Eskom is ‘over-shedding’ some cities in South Africa

 ·17 May 2023

The City of Cape Town reports that in some instances following high levels of load shedding, especially stage 6, Eskom ‘over-sheds’ and then suddenly moves to a lower stage to prevent system instability.

According to the city, the changes are so abrupt that it is impossible to communicate timeously. “Unfortunately, the city does not have control over this,” it said.

Beverley van Reenen, the city’s mayoral committee member for energy, said that the City of Cape Town is closely monitoring the Eskom situation and is noticing emerging trends caused by load shedding impacting neighbourhoods and adding to the pressures.

“There is a lot of pressure on our energy teams on the ground. Not only are the same teams doing all the load-shedding-related work in addition to the normal maintenance and repairs, but due to the long outages per day, the window in which to effect repairs has also been halved,” said Van Reenen.

The city has been able to stave off higher levels of load shedding in some cases thanks to its Steenbras hydropower plant.

“Once Eskom has declared a particular stage, and the City’s control room has been notified, the City demand is determined, and depending on the Eskom stage, how much protection the City is able to offer through its Steenbras Hydro Pumped Storage Scheme,” said Van Reenen.

On top of being over-shed, Van Reenen listed the following growing load shedding trends:

Overloading of the system due to peak-time demand spikes between 16h00 and 21h00

Geysers, pool pumps, uninterrupted power supplies and other electrical equipment left on when the power goes off for load-shedding all come back on at the same time when load-shedding is over – overloading the system so that some areas cannot be switched on at the same time.

When an electricity network trips, a physical inspection is also needed, which is time-consuming.

Protecting the grid by switching on in phases:

To prevent large area outages, the city is now switching power back on in phases, said Van Reenen.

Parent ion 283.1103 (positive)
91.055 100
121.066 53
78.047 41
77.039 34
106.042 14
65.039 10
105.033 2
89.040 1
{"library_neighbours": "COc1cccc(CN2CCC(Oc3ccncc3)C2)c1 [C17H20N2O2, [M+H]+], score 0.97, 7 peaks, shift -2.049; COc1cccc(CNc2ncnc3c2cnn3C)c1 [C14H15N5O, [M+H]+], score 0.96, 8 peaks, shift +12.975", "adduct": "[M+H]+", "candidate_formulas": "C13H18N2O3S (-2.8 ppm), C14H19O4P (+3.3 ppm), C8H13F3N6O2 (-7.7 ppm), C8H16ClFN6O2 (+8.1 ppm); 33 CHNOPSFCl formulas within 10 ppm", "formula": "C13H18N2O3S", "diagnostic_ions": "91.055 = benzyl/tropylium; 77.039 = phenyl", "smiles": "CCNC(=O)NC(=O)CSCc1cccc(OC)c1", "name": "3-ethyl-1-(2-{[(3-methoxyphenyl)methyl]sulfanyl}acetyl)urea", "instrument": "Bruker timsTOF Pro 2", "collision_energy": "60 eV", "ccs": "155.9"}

This means the city is making full use of the switching window it has. As an example: shedding takes place between 20h00 and 22h00 with a window of approximately 30 minutes to switch everyone back on, provided it can be done without harming the power grid.

Increase in very short notice of load-shedding changes and many changes in a day

The city said that Eskom is giving very short notice to load shedding changes, even within hours, that the municipality is struggling to keep up with.

City protection stretched

At high load shedding stages, the city can often not provide relief as per lower stages.

Service requests spike and delays

Dealing with electricity faults often takes longer to repair than expected.

The city previously had a 24-hour window for repairs under normal circumstances, however, with higher levels of load shedding taking their toll – the window to bring things back up to speed has shrunk.

Storm-related damage on top of load-shedding-related outages places pressure on teams

Repair teams are no longer under the pressure of load shedding but also storm-related damage to power lines and other infrastructure.

Power surges damaging appliances

According to Van Reenen, when electrical appliances are not switched off prior to the power coming back on they are breaking due to power surges.

The city has, as a result, encouraged people to install power surge protectors on appliances.

Reduced planned maintenance

To avoid further inconvenience for the public and also due to the stretched capacity of our staff, planned maintenance is suspended during elevated levels of load-shedding, resulting in a build-up of the maintenance backlog.

Vandalism and theft increase

Load shedding is opening the window of opportunity for theft and vandalism in the city.

To combat this, the city of Cape Town is offering a R5,000 reward for information leading to an arrest.

Cape Town efforts

The Western Cape hub has been standout in its approach to load shedding and has also been on a massive push to become ‘energy independent’. Under the mayor’s Energy Priority Programme to bring an end to load shedding, the city has made substantial progress in investment, including:

  • R220 million on embedded independent power purchase.
  • R288 million on the Power Heroes programme, which looks at voluntary power reduction in return for an incentive.
  • Estimate R1 billion investment in Steenbras (over the next nine years) subject to all due diligence and legal and regulatory processes.
  • R640 million on solar PV; R53 million Cash for Power programme, which involves selling excess power back to the city.
  • R50 million in Battery Storage.
  • R32 million on waste-to-energy .

Read: New delays at South Africa’s nuclear power station add to load shedding woes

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